World Bank Approves $200-Million Loan for Belarus
The World Bank's Board of Executive Directors on December 1 approved a $200-million Development Policy Loan (DPL) for Belarus.
The loan is intended to support the Belarusian government’s economic program aimed at addressing the social impact of the crisis and advancing the structural reforms to help enable a sustained economic recovery, the World Bank says in a statement.
The single-tranche loan has a maturity of 16 years, including a six-year grace period. The loan proceeds would be made available to the borrower "upon loan effectiveness."
The Board of Executive Directors discussed the DPL in the context of a mid-term review of the World Bank Country Assistance Strategy for Belarus for the period between 2008 and 2011, the statement says.
The World Bank expanded the scope and size of its financial assistance planned under the Strategy and included budget support through the DPL in reflection of significant changes in the external environment and acceleration in the pace of structural reforms in Belarus, the statement says.
"Belarus established a good track record in the implementation of Bank Group activities to date," Martin Reiser, head of the World Bank's office in Ukraine, Belarus and Moldova, is quoted as saying. "A window of opportunity has opened for the Bank to support deepened structural reforms in Belarus. We hope that the agreement reached with the authorities will serve also as a signal to private investors that Belarus is opening up."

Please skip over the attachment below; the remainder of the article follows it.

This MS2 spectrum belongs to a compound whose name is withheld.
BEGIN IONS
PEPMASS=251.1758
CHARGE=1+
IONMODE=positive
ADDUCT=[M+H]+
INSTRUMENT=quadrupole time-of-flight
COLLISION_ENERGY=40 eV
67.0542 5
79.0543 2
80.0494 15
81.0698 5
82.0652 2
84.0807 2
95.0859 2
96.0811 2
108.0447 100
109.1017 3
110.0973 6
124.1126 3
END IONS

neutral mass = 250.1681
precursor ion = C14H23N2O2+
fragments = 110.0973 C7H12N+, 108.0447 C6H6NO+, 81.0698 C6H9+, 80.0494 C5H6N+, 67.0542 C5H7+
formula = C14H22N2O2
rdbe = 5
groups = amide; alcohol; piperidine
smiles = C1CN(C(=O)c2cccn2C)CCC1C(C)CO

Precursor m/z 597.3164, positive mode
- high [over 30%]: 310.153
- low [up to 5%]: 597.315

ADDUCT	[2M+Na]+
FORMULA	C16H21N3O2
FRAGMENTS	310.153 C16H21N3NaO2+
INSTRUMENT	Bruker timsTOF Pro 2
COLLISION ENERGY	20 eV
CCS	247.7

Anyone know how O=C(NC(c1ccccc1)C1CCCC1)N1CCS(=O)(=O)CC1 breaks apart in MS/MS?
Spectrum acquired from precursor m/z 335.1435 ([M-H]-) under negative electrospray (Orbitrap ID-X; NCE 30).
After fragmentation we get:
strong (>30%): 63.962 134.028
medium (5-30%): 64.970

The Development Policy Loan supports a program of reforms built around two pillars, the World Bank says.
According to it, the first pillar aims at strengthening social assistance programs by making them more targeted to the poor, who are likely to be most affected by the impact of the global economic and financial crisis on the Belarusian economy.
The second pillar supports the government’s liberalization program to promote private investment and job creation, including measures such as the inspections decree which would lift a significant burden from businesses, price liberalization measures, including the removal of restrictions of trade margins for most products, the gradual elimination of turnover taxes, and the preparation of key legislation to launch the privatization process, the World Bank says.
"Belarus has started to ease the constraints on businesses in recent years and this operation supports further steps in price liberalization, deregulation, and tax policy," says Pablo Saavedra, senior economist and task team leader of the Development Policy Loan. "The crisis made these reforms more urgent, but also highlighted the need to deepen reforms to ensure a sustained recovery."
Belarus joined the World Bank in 1992. Since then, it has borrowed $643 million for carrying out nine projects and received grant funds totaling $18 million for about thirty national programs. The World Bank currently finances four infrastructure projects in Belarus.